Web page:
Use this URL to cite or link to this record in EThOS: https://ethos.bl.uk/OrderDetails.do?uin=uk.bl.ethos.363486
Title: Monoclonal antibodies binding to malarial merozoite surface protein 1 protect in vivo against Plasmodium yoelii infection
Author: Spencer Valero, Lilian Maritza
ISNI:       0000 0001 3475 1062
Awarding Body: Open University
Current Institution: Open University
Date of Award: 1997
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Abstract:
The malarial merozoite invades the erythrocyte and develops within the host cell. One of the most important and well studied parasite surface proteins at this stage of the life cycle is merozoite surface protein-1 (MSP-1). Plasmodium falciparum MSP-1 undergoes proteolytic processing into several fragments, of which only the carboxyl-terminal 19 kDa fragment (MSP-119) remains on the merozoite surface during invasion of a new erythrocyte. To study the importance of antibodies to the 19 kDa fragment of Plasmodium yoelii MSP-1 in providing protective immunity against infection, MSP-1-specific monoclonal antibodies were produced and characterised. Six antibodies were studied in detail. When naïve mice were passively immunised with these antibodies and then challenged with P. yoelii YM; which is a virulent and lethal parasite line, four of the antibodies showed a protective effect, reducing the level of parasitacmia and increasing host survival. There was some correlation between antibody subclass and protection. The epitopes for the antibodies were located on MSP-1, two antibodies bound to a recombinant protein comprised of the whole of MSP-119, and two others bound to a smaller sub-domain of it. These antibodies also recognised a similar recombinant protein from P. yoelii 265 BY ; this cross-reaction occurred despite quite extensive sequence differences between the two polypeptides. Two other MSP-1 specific antibodies did not recognise recombinant MSP-119, one bound to an epitope in the protein sequence adjacent to MSP-119 and the second recognised a larger structure that included MSP-119. This panel of biologically active antibodies enables the mechanisms of antibody inhibition of erythrocyte invasion to be studied in detail.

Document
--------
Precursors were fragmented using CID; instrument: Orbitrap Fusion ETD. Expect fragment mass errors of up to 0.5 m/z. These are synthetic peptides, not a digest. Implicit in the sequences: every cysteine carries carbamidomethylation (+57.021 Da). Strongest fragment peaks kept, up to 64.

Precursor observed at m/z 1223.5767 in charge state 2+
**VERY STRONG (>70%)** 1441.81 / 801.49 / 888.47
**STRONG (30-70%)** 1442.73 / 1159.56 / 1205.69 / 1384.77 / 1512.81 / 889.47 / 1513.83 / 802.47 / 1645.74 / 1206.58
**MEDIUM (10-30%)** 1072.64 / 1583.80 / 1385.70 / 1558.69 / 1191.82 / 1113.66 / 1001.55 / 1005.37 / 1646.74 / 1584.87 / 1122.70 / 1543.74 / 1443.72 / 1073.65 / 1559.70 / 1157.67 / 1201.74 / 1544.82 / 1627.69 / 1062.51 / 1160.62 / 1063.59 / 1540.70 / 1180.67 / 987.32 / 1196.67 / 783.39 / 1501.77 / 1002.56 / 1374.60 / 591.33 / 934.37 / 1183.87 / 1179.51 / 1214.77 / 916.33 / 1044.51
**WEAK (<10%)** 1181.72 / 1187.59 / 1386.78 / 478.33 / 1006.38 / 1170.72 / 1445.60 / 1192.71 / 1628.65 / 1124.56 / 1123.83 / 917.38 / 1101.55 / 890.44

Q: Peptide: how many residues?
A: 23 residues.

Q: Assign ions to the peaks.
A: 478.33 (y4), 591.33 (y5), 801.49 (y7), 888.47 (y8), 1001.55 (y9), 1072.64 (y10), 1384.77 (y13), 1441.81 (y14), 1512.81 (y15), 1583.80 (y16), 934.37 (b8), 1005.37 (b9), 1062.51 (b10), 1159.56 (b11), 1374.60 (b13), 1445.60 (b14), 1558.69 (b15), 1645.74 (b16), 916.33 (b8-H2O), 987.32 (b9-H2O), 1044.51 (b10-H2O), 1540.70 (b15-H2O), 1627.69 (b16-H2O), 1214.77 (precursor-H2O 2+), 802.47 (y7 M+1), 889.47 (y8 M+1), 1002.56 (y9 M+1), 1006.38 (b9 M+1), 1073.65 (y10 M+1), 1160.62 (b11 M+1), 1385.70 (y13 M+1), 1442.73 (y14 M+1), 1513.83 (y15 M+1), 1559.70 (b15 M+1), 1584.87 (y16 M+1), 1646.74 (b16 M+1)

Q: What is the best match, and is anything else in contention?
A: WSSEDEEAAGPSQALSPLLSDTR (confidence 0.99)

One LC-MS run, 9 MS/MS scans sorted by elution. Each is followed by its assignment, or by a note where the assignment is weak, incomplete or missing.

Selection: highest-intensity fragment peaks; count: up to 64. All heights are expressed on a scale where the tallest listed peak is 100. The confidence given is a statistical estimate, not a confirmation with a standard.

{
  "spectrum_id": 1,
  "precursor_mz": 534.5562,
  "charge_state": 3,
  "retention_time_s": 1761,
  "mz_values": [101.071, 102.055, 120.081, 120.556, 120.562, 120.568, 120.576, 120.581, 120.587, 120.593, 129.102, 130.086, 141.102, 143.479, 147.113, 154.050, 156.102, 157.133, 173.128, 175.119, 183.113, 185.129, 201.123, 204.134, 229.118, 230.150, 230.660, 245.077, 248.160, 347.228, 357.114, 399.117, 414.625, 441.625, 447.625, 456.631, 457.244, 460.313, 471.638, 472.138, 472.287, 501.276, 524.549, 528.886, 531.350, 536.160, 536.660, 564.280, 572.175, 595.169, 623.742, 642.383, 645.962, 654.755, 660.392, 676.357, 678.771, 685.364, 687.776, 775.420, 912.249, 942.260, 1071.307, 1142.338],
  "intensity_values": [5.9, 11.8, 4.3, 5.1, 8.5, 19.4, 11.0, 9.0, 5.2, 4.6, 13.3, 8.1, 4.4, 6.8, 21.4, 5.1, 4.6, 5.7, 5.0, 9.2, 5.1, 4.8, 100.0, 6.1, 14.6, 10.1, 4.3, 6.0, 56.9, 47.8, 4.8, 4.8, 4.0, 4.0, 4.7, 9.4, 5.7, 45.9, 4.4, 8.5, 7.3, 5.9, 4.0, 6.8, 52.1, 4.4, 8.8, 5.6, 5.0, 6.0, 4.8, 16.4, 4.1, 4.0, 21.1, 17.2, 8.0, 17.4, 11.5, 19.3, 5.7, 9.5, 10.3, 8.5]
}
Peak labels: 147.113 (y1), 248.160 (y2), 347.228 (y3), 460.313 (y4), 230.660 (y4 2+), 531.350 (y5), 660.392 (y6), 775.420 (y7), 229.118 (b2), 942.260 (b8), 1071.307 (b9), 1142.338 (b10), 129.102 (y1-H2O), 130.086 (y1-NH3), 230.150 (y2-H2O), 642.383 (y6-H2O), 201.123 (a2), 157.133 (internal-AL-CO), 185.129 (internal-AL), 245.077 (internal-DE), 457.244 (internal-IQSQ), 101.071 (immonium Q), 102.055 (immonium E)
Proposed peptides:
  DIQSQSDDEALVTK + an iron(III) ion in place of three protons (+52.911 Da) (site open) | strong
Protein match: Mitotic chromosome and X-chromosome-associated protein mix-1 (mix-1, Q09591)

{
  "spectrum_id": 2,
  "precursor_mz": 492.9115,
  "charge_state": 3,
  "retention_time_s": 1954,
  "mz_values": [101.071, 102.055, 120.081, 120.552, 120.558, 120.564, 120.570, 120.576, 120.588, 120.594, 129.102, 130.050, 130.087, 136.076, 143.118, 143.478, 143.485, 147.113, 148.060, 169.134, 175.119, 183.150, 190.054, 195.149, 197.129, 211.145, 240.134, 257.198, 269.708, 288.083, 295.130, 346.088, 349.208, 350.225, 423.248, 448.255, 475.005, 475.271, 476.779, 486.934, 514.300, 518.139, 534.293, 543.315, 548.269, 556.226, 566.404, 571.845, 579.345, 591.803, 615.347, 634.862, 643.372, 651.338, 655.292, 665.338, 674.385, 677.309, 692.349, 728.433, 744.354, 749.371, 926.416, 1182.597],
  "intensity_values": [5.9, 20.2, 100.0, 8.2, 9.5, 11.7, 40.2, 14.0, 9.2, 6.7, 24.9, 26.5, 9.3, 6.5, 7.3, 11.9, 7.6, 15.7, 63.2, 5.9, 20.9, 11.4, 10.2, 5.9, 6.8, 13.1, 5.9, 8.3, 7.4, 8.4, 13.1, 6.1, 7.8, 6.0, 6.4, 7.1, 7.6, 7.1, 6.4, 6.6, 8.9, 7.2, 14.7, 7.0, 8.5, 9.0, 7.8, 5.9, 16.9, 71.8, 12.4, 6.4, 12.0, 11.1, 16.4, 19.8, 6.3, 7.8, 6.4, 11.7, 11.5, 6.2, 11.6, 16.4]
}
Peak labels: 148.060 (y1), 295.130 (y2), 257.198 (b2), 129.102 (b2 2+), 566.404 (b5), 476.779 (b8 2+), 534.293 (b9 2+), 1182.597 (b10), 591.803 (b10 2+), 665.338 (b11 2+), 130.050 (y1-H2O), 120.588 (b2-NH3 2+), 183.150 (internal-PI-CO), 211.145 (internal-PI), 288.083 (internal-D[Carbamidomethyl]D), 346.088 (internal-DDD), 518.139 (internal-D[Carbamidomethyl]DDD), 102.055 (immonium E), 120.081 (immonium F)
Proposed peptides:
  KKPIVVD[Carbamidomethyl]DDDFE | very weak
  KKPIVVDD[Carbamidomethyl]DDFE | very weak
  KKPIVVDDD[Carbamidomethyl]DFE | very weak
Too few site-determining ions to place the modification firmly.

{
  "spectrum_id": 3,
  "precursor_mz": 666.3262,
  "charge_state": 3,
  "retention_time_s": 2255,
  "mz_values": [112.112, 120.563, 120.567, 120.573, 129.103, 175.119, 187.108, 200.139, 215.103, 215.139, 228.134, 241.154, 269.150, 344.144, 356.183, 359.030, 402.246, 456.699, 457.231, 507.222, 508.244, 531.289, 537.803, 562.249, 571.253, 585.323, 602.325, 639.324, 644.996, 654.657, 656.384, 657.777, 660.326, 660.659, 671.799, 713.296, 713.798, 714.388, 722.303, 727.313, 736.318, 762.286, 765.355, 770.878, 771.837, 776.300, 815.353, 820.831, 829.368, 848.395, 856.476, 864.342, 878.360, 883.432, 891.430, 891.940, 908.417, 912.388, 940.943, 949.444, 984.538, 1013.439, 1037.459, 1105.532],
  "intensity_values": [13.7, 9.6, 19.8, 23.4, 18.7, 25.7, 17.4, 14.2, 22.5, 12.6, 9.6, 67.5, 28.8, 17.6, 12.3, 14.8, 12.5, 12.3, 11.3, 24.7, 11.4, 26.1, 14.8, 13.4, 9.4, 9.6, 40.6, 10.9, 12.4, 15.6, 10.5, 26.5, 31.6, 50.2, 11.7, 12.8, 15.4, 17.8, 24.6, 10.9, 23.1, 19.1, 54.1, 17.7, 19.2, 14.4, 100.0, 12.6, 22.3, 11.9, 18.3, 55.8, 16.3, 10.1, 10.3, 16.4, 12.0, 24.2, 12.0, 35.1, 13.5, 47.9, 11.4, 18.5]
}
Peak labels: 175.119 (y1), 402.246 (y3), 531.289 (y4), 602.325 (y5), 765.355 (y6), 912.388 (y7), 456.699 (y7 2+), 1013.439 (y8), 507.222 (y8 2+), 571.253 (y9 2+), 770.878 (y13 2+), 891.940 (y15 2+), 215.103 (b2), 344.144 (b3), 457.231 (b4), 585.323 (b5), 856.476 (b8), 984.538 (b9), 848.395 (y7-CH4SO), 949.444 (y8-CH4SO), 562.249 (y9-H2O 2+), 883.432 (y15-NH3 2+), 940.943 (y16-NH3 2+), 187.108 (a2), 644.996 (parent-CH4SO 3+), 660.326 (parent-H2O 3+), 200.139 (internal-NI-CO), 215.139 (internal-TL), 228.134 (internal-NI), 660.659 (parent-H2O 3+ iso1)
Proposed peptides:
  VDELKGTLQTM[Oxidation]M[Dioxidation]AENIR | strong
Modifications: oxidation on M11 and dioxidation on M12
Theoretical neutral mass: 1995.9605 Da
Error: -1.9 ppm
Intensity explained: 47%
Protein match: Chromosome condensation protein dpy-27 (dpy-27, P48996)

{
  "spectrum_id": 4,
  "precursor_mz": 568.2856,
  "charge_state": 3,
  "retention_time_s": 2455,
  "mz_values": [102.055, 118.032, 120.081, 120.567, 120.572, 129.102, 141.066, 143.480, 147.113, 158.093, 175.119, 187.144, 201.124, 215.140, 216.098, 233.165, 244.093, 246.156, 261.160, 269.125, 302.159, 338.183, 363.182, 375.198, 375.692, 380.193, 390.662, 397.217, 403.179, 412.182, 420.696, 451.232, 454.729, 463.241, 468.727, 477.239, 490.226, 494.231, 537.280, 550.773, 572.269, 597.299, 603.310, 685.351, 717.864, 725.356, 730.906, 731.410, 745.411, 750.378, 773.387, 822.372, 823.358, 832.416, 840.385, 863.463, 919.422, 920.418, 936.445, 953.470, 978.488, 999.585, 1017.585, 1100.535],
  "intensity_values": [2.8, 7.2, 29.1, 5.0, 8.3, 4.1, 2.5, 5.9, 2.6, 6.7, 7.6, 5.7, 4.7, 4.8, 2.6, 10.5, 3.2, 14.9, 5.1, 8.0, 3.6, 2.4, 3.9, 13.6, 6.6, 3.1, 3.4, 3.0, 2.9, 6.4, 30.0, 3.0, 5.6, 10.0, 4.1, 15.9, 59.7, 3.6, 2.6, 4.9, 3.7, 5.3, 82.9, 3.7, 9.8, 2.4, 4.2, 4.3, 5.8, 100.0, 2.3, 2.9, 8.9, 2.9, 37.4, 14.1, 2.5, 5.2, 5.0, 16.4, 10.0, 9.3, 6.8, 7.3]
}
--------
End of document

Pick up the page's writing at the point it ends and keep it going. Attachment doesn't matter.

Supervisor: Not available Sponsor: Not available
Qualification Name: Thesis (Ph.D.) Qualification Level: Doctoral
EThOS ID: uk.bl.ethos.363486  DOI: Not available
Keywords: Malaria vaccine; Immunology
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